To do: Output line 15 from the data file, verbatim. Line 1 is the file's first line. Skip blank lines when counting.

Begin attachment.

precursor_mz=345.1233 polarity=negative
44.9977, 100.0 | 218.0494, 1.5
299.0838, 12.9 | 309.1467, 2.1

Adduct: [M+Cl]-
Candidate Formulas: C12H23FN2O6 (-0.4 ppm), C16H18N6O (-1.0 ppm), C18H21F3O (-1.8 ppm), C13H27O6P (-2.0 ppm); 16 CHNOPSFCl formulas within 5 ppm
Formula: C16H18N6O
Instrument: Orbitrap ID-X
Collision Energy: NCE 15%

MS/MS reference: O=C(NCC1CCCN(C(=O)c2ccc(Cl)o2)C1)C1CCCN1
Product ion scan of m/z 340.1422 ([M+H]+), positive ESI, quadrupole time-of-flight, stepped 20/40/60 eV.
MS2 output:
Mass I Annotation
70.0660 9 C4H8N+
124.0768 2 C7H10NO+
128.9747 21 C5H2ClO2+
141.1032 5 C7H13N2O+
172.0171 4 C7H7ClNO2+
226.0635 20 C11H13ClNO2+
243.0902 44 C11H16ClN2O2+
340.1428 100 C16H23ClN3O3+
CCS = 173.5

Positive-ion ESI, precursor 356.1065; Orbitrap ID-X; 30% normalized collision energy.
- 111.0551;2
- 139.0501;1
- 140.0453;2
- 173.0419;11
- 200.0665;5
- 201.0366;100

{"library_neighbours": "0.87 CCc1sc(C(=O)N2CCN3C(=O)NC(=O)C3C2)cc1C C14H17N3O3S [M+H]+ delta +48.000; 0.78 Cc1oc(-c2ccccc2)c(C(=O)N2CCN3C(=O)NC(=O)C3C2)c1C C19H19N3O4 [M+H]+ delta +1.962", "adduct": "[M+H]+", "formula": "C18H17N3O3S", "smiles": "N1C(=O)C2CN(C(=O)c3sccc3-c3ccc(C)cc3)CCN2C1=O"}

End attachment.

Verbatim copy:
128.9747 21 C5H2ClO2+